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If you're looking to create an alternative to Microsoft's Visual Studio .Net, you may be able to do so in just four easy steps. First, look outside the United States for a small software tools company, preferably in a country that starts with the letter C. Second, buy said company. Third, build a Website and release some of the software you've acquired under an open source license. Fourth, wait for developers to come a-flocking.
At least, you might get that impression from watching the way Sun Microsystems and IBM have spent tens of millions of dollars in two separate high-profile efforts to court Java developers. Sun arrived at the open source dance in 2000, basing its NetBeans project on code it obtained from the Czech company NetBeans Ceska Republika a.s. NetBeans is a development tools platform on top of which vendors and open source projects can build Java tools. Sun's Forte product line is built on top of NetBeans.
IBM followed suit a year later, releasing software it acquired with its purchase of the Canadian company Object Technology International (OTI) under the project name Eclipse. Written in Java, Eclipse is an ambitious attempt to create a modular development platform that all kinds of developer tools for all kinds of languages can eventually use. IBM is building all of its WebSphere development tools (see "Sidebar 1: Eclipse, VisualAge, WebSphere: What Does It All Mean?") upon Eclipse, but the company aspires to build an ecology of products -- even those competing with IBM -- upon what it hopes to become an industry-standard platform.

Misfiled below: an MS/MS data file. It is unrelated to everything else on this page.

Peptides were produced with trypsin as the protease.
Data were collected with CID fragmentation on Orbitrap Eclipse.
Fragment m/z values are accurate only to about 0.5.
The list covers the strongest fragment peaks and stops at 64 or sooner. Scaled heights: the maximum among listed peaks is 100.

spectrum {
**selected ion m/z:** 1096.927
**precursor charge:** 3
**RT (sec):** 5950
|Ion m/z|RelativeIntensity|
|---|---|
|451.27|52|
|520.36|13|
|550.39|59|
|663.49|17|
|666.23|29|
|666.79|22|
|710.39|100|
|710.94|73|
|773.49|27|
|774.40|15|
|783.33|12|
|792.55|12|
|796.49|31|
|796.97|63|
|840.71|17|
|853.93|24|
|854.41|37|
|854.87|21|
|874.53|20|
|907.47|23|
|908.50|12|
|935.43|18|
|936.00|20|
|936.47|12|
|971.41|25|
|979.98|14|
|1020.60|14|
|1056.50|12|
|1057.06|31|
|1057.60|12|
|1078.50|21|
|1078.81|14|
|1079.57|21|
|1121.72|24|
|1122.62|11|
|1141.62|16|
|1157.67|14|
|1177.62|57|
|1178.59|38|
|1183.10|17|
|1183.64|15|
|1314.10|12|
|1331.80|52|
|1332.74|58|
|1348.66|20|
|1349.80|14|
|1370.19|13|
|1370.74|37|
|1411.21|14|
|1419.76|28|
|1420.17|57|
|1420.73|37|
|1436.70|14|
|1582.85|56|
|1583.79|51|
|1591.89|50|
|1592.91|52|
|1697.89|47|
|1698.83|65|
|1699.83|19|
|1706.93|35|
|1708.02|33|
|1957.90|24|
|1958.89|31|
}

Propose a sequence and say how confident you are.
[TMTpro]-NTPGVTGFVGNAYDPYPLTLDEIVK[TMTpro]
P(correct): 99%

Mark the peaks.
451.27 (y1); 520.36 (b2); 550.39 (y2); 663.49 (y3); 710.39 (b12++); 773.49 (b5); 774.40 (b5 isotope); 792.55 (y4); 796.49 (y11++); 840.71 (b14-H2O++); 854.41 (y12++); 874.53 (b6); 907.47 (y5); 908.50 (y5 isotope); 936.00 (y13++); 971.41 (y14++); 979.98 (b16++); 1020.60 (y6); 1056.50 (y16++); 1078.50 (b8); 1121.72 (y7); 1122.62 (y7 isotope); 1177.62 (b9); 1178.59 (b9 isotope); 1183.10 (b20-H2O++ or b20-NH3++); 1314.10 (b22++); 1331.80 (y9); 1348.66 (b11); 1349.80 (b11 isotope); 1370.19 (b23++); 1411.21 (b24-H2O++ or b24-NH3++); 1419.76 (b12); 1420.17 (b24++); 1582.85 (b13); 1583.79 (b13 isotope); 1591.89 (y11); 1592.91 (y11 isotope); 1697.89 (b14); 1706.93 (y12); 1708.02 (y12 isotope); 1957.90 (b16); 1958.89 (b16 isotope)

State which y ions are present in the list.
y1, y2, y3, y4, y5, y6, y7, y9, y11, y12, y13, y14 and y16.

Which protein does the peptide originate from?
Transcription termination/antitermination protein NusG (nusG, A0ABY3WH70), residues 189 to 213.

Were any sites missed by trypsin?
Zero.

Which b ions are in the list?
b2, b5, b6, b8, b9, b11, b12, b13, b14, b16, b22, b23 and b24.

Eclipse's release caused a buzz in the IT industry, in part because IBM spent 0 million on the code it eventually gave away, in part because of Big Blue's partnerships with some high-profile companies (Rational Software, Borland Software, Red Hat), and, finally, in part because the move so thoroughly aroused the ire of IBM's major Java partner, Sun Microsystems.
But why is IBM releasing Eclipse? And what do companies like Sun and IBM hope to gain by tripping over themselves to give away free software? "Each of them believes there's something to be gained by being perceived as the sponsor of a full-featured Java development environment," observes Rick Ross, president of JavaLobby, a Java developer advocacy group. In Ross's estimation, the position of a popular Java development platform's acknowledged steward can translate into sales of commercial development tools, professional services, and servers -- areas in which Sun and IBM are fierce competitors. "These companies are not funding these initiatives out of the goodness of their hearts, because companies don't have hearts," he adds.
What they do have is money. And no doubt IBM has put considerable resources behind Eclipse. OTI project manager Marc Erickson says his group has about 160 developers working on the Eclipse platform, whose code can be traced back to a Smalltalk development environment called Envy, which OTI turned into VisualAge for Java almost four years ago. Erickson says that his developers are also testers, since they're all using Eclipse to develop IBM's VisualAge product line.